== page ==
Accounting for 10-15 percent of dementia cases in the UK, Lewy body is the second most common form of dementia. However, the recent World Lewy Body Day brought into sharp focus the fact that very little is known about this form of dementia, highlighting the need for more research.

Lewy body dementia is caused by a buildup of clumps of protein called Lewy bodies in the brain. Symptoms include hallucinations, memory problems, difficulty sleeping, unsteadiness and falls. It is still not known why the deposits develop or how they damage the brain.

Two notable Lewy body dementia studies are currently recruiting participants through Join Dementia Research:

The MILOS study

Lewy body dementia has similar symptoms to other conditions such as Alzheimer’s disease, which means misdiagnosis is common. 

The Multimodal Imaging in Lewy Body Disorders (MILOS) study is using multiple different types of brain scan, including magnetoencephalography (MEG), Magnetic Resonance Imaging (MRI) and Positron Emission Tomography (PET), to compare the brains of healthy volunteers with those with different forms of dementia. 

On this study, participants with Lewy body dementia, Parkinson’s disease with memory problems, Alzheimer’s disease, mild cognitive impairment and healthy volunteers are visited at home by a researcher and asked about their memory, mood and general health.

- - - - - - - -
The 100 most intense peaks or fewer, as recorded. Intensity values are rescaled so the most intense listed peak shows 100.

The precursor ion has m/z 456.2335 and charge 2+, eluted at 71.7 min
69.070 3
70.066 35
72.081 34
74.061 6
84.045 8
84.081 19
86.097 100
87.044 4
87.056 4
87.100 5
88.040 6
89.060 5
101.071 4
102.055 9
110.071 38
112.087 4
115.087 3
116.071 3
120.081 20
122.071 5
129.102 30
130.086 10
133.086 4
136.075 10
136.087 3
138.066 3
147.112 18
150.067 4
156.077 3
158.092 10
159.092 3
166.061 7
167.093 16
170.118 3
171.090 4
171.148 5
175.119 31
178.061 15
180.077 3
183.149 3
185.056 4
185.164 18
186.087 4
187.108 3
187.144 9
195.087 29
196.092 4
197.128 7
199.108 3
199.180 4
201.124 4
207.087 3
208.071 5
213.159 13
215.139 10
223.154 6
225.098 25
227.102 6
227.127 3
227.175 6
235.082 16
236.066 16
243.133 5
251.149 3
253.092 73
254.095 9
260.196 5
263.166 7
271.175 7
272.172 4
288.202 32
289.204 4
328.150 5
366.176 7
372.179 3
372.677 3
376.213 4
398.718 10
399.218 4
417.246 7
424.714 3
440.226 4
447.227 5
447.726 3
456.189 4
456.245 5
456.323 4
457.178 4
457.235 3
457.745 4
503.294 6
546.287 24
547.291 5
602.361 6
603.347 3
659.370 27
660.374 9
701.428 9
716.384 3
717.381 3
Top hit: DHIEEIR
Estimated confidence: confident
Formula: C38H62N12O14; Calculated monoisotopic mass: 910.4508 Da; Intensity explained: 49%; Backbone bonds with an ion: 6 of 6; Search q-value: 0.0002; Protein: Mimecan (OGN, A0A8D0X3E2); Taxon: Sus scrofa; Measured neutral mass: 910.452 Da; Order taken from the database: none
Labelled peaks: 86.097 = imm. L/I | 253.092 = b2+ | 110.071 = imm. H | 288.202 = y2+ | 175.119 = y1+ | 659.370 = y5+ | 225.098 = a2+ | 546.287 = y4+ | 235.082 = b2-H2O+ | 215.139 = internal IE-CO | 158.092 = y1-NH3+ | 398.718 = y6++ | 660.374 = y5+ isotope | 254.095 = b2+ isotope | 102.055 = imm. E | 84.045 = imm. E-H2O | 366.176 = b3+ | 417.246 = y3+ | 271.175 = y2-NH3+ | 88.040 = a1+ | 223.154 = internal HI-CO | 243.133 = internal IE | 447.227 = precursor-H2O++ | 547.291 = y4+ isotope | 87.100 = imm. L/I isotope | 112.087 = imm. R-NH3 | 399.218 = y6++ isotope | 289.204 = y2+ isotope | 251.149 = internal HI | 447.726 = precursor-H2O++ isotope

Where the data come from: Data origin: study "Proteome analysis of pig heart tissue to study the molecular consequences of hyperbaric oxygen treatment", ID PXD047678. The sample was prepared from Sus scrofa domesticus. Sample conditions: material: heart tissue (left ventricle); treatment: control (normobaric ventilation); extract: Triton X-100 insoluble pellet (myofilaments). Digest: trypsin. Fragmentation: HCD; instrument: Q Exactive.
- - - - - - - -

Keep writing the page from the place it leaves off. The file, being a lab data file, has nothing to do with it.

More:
They are then invited to Addenbrooke’s Hospital in Cambridge for an MEG and MRI scan. Some participants with dementia are also invited to take a PET scan in either Cambridge or Sheffield. Each scan takes approximately 1 hour. 

By using the scans to compare electrical activity in the brains of people with Lewy body dementia to those without it, researchers hope to identify the condition easier. This could lead to more accurate diagnostic tests in the future. 

The study is led by the University of Cambridge with funding from Alzheimer’s Research UK, Addenbrooke’s Charitable Trust, the Lewy Body Society and NIHR Biomedical Research Centre. People in Cambridgeshire, South Yorkshire, Nottinghamshire and surrounding areas are invited to take part until the end of 2025. 


Some people with Lewy body dementia will decline faster compared to those with Alzheimer’s disease and the cause of this decline is not well understood.  

A Lewy body dementia network longitudinal study in the UK (ENLIST-UK), is looking at gathering biological and clinical markers from people with Lewy body dementia to improve diagnosis and prognosis for them.

Participants with Lewy body dementia are invited to visit a study centre to complete questionnaires on their memory, attention and concentration  before undergoing blood and neurological tests. 

These involve collecting blood and cerebrospinal fluid and comparing these with neuroimaging scans, to examine the structure and function of the brain. Participants with Alzheimer’s disease and Parkinson’s disease dementia are also invited to take part, so that data from the 2 conditions can be compared. 

The research team hopes to gain a better understanding of how these changes to the brain function leads to progression of symptoms such as attention, concentration and memory problems, compared to other forms of dementia. This will help inform how the condition is treated and managed in the future. 

The 3-year-long study, led by King’s College London, aims to recruit 177 people across the UK and is open to new participants until September 2024. 

To find out if you are eligible to take part in a dementia study, sign in to your Join Dementia Research account or, if you are not already registered, sign up today.